Because they only have a few of them. Still, did you know that the MTA has tunnel fans set up which can help cool particularly hot stations? We didn't, and they do! Just not in all of the stations, and they only use them on special, super hot, occasions.

NY1 today has a piece today about the fans, which are normally meant to remove smoke from the tunnels in case of a fire, being used in the 168th Street station but not in the blisteringly hot 181st Street station yesterday. And as you can imagine, riders were not happy that the fans were not being used in the station when told of their existence. They may not bring the temperature down very much, but they do keep the air moving at least.

So what's up with them not being used? We turned to the MTA to find out, and this is what a spokesperson told us:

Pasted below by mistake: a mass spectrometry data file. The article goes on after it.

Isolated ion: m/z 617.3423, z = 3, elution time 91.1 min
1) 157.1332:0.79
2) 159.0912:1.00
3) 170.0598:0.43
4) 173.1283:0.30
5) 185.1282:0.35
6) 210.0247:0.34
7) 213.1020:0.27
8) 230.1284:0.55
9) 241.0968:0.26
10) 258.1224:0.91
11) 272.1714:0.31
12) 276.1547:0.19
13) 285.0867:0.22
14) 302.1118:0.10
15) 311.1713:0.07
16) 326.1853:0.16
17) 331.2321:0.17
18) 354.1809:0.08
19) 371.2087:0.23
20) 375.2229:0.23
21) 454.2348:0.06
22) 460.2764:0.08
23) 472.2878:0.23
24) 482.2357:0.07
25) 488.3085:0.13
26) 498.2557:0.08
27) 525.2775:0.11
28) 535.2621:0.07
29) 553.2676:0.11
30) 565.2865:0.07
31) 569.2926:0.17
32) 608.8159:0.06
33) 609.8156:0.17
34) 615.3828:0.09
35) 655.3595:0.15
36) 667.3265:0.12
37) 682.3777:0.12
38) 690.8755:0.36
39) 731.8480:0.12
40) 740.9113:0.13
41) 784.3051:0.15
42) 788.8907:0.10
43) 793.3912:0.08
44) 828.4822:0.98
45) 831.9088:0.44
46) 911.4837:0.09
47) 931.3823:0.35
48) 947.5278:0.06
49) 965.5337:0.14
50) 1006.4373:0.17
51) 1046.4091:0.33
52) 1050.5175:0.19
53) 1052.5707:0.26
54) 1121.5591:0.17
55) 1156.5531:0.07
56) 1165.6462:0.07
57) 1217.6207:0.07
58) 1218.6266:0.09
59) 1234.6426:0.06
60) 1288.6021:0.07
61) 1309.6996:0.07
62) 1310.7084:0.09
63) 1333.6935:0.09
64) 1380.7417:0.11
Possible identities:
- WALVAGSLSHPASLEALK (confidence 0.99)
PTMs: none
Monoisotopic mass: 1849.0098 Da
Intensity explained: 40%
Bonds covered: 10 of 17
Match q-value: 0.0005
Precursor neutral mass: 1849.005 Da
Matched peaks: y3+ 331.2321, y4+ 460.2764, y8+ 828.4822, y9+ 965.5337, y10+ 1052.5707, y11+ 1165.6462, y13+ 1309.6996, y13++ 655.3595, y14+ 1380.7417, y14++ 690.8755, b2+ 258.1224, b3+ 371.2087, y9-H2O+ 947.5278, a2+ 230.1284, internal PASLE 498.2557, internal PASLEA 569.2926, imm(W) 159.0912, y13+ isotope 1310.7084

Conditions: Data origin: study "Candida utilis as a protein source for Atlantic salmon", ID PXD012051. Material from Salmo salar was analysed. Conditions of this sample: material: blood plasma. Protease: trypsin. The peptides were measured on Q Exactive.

During the summer months, when the ambient temperature exceeds 90 degrees F°, local supervision may activate ventilation fans at 168th and 181st Sts on the 1 line in order to reduce heat and humidity on station platforms for customer comfort. The hours of operation are between 6 a.m. and 10 p.m. (On the B Division, fans may be operated at Sutphin Blvd. Jamaica Van Wyck, 21st Street, Roosevelt Island and Lexington Avenue.) This is a unique situation at these locations because of the design of the stations and the placement of the fans.

So. Now you know. And if you are at one of those stations and the temperature is really hot? Your best bet is to find a station agent and ask about them. After all, sometimes it can be hotter on the subway platforms than it is above ground—though sometimes (very rarely) the opposite can also be true. Thank goodness for those really deep stations.